Quick Weeknight Dinner: “NY Times Salmon”
NY Times Salmon
The recipe in the photo above is one of my new favorite dishes. We’ve been buying Copper River Sockeye Salmon at the local fishmonger and I’ve asked for it 2 times in less than 2 weeks. I love it. I love the dish, it’s so tasty. I love it’s a family dish with a well-loved, spattered recipe. (I also love it’s being made for me instead of the other way round!)
See the note in the corner under the splotch? Where it says “NY Times” and directly underneath it the word “superb?” I adore that the descriptive is the word “superb” not “good” or a star or checkmark. Considering the cookery wordsmith who wrote it, of course it is.
Recipe Attribution and Testing
When I said I was going to write about it in this week’s blog my highly ethical salmon chef said, “It’s not an original. I think it’s from the NY Times.” (It wasn’t until a bit later I understood the scribble in the corner.) I googled a bit and discovered the original recipe was from 1996. There’s been a lot of fuss and worry about recipe testing – or the lack thereof – and plagiarizing amongst a group of culinary professionals in the blogosphere of late. I came to a powerful realization a few weeks ago – I can’t worry about what others do, I cannot worry about what I am not, and lastly, I can only worry about what I am.
I admit it makes me a bit crazy to read blog posts (with huge traffic) that have recipes that I can tell clearly don’t work or that are essentially overblown uncredited ads. Several weeks ago I saw a post with a recipe for really delicious looking grilled herbed chicken — but the bean recipe was to heat the can of beans. I saw another popular blogger had softly lit, shallow focus bags of frozen vegetables in her post. Seriously.
You know what? I don’t have to read them so I don’t. And, if a company or a PR firm wants to pay that person for those recipes – tested or untested, original or stolen – then so be it.
I can’t worry about what I am not, I can only worry about what I am.
Earlier this week a journalist interviewed me and relayed praise that Central Market Cooking School raved about my recipes and how well they work. I was thrilled and it brought a big smile to my face. I love teaching at Central Market and it’s very professionally satisfying that I have their respect.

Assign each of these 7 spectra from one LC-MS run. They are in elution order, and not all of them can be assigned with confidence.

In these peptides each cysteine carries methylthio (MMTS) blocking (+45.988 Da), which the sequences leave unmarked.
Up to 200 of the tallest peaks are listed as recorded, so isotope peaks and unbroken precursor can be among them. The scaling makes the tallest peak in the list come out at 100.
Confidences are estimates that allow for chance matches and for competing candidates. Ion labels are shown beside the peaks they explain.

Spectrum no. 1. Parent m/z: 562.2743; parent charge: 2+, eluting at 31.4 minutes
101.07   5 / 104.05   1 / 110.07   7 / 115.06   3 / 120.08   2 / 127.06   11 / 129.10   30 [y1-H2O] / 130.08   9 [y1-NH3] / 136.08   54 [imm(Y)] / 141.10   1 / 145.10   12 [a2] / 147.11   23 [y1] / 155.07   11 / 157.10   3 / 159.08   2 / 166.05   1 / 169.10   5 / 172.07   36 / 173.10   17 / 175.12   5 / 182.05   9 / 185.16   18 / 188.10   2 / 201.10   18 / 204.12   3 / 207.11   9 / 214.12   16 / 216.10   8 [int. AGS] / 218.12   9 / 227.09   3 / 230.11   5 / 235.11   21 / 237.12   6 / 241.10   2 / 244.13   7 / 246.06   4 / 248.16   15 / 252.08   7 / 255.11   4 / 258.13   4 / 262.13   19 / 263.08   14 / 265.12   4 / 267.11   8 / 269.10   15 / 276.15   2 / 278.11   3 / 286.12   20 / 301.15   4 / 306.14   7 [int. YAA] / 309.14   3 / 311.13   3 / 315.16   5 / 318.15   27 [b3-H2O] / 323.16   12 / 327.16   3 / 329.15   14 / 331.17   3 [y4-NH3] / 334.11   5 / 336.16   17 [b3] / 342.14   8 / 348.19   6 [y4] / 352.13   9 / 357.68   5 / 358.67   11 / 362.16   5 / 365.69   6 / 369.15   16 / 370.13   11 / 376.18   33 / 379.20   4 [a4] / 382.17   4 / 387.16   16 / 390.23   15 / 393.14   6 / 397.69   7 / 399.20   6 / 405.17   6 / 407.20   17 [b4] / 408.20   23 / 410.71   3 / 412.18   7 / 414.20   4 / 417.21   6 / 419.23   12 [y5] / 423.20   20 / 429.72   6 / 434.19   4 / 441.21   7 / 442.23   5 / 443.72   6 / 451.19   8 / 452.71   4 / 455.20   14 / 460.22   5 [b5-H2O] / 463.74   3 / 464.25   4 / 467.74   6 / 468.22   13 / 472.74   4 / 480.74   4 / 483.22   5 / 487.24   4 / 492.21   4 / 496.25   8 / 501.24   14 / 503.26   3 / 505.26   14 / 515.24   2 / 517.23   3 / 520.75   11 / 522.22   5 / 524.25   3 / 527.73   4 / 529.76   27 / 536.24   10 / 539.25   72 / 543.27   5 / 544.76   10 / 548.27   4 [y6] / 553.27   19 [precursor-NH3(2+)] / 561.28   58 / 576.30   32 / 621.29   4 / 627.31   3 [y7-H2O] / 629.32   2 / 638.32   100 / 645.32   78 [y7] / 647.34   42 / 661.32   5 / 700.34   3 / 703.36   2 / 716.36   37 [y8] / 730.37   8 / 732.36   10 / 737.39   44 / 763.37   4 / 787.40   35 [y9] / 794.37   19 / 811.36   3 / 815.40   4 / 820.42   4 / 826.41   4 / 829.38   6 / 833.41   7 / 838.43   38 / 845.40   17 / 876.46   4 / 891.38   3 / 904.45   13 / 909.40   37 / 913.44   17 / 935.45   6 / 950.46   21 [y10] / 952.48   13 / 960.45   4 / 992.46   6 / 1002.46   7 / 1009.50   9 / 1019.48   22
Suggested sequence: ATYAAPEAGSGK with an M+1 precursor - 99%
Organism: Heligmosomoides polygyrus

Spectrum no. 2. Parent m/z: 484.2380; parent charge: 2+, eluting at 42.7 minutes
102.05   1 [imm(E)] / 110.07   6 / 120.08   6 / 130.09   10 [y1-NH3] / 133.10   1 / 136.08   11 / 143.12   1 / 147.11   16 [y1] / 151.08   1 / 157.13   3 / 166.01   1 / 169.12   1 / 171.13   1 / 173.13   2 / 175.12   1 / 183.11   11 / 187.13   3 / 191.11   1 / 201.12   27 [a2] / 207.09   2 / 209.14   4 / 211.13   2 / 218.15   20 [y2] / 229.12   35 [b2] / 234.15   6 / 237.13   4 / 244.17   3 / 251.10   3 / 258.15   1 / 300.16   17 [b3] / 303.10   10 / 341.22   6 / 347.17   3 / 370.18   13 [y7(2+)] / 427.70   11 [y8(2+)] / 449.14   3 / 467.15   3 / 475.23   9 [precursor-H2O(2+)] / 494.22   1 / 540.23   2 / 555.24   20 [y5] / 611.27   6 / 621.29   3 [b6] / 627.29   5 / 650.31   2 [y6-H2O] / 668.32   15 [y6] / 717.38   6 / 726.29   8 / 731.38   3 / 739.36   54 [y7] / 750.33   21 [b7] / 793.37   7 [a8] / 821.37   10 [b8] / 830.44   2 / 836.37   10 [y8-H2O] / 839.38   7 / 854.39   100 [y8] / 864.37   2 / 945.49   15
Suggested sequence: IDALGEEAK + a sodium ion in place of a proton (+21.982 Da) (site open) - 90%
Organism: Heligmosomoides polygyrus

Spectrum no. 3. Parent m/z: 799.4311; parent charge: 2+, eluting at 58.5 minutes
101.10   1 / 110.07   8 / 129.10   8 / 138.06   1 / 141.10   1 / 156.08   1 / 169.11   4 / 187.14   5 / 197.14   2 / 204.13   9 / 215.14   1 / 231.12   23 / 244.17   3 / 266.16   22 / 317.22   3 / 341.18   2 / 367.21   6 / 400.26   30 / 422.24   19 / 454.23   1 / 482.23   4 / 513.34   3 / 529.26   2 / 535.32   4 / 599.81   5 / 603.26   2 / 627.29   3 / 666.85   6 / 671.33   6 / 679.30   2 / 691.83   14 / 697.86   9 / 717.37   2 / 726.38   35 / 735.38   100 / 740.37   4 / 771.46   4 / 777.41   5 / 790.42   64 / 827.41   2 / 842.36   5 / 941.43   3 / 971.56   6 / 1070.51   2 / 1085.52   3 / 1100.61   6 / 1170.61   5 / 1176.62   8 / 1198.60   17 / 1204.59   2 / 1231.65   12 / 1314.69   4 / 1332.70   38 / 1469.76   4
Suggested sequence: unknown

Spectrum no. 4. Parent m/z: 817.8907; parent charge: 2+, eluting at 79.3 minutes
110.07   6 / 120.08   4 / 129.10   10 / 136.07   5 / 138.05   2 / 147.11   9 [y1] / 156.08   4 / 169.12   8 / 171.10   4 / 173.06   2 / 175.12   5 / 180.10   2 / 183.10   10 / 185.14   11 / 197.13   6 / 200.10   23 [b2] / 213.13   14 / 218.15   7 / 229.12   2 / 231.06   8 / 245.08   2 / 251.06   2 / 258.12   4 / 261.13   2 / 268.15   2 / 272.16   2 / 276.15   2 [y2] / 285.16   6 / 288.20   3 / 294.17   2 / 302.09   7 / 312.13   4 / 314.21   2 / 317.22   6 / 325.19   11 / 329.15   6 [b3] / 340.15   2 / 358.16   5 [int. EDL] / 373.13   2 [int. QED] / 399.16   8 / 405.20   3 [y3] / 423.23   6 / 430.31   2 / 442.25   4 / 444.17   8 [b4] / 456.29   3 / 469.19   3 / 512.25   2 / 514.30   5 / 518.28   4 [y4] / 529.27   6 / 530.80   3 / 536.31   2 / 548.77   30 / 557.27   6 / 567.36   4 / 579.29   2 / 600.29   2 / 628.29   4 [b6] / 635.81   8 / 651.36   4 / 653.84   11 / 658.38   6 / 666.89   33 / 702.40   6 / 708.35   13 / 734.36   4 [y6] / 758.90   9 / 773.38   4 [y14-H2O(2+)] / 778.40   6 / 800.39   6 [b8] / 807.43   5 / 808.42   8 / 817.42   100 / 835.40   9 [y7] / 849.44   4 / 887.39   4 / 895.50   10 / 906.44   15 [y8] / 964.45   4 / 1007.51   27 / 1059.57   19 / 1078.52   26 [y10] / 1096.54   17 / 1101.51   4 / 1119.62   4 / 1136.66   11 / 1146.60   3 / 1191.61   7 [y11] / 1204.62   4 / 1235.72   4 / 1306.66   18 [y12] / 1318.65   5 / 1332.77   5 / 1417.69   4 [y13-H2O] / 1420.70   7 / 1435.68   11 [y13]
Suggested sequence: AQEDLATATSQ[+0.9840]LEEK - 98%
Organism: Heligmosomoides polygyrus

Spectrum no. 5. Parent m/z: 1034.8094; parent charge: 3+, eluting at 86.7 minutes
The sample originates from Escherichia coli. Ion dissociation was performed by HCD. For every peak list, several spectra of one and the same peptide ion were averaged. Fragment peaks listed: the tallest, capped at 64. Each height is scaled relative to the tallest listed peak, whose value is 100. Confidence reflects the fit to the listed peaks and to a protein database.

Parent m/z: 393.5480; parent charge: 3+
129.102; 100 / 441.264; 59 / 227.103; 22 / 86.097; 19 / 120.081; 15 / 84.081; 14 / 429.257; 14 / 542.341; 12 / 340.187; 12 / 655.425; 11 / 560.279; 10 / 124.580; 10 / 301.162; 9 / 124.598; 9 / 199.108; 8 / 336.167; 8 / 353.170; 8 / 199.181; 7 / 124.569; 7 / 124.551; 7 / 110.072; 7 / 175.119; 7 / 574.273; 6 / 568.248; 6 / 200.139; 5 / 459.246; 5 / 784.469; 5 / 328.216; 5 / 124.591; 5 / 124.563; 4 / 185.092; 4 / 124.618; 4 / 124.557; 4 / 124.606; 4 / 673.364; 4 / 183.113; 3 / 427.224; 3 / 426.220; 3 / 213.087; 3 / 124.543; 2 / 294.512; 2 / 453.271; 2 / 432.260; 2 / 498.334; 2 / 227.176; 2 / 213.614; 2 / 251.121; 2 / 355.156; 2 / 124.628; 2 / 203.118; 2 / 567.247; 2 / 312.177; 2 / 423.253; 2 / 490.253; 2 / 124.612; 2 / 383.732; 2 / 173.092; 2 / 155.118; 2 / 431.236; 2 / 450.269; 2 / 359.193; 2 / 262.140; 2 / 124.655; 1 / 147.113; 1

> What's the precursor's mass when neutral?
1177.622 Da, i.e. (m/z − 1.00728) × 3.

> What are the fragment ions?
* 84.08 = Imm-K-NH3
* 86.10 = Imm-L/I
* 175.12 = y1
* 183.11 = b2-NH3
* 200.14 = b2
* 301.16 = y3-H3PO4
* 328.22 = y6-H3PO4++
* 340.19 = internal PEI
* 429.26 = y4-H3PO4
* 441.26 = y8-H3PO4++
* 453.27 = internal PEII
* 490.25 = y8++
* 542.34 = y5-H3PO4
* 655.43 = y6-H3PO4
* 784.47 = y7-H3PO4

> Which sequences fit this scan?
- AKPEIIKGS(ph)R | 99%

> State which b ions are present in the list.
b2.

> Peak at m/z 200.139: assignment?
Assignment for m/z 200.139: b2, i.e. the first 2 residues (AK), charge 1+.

I can’t worry about what I am not, I can only worry about what I am. You know, that’s a whole lot of freedom.
In terms of the “NY Times Salmon” I’ve made a small number of changes in the original. There’s some magic number, supposedly 3, that transfers recipe attribution. Frankly, my version is probably altered enough that I could more than likely get away with not acknowledging the original source from 16 years ago. After all, there’s no copyrighting of recipes, which is part of the larger issue, and no one would know.
I would know — as would my kind and honest salmon-cooking wordsmith. And, that’s what’s only worrying about what you are and what you are not really means.
Bon Appétit Y’all
- Place the salmon in a shallow ovenproof baking dish or rimmed half sheet pan. Set aside. Combine the garlic, sugar, soy sauce, herbs, oils, lemon zest and lemon juice in a bowl. Stir to combine and pour over salmon. Turn to coat. Cover and refrigerate to marinate, 30 minutes to an 1 hour. (Set the table and do your other food prep. Pour a glass of wine.)
- Meanwhile, place the top rack about 4-inches from the heat source. Heat the oven to broil. About 15 minutes before ready to cook, remove the salmon to the counter to take the chill off and come to room temperature. Scatter around sliced onions. Broil to medium rare, 5 to 7 minutes depending on the strength of your broiler. Serve immediately.
Please be nice. Unauthorized use and/or duplication of this material without permission is prohibited. Feel free to excerpt and link, just give credit where credit is due and send folks to my website, virginiawillis.com. Thanks so much.
Food pics by me.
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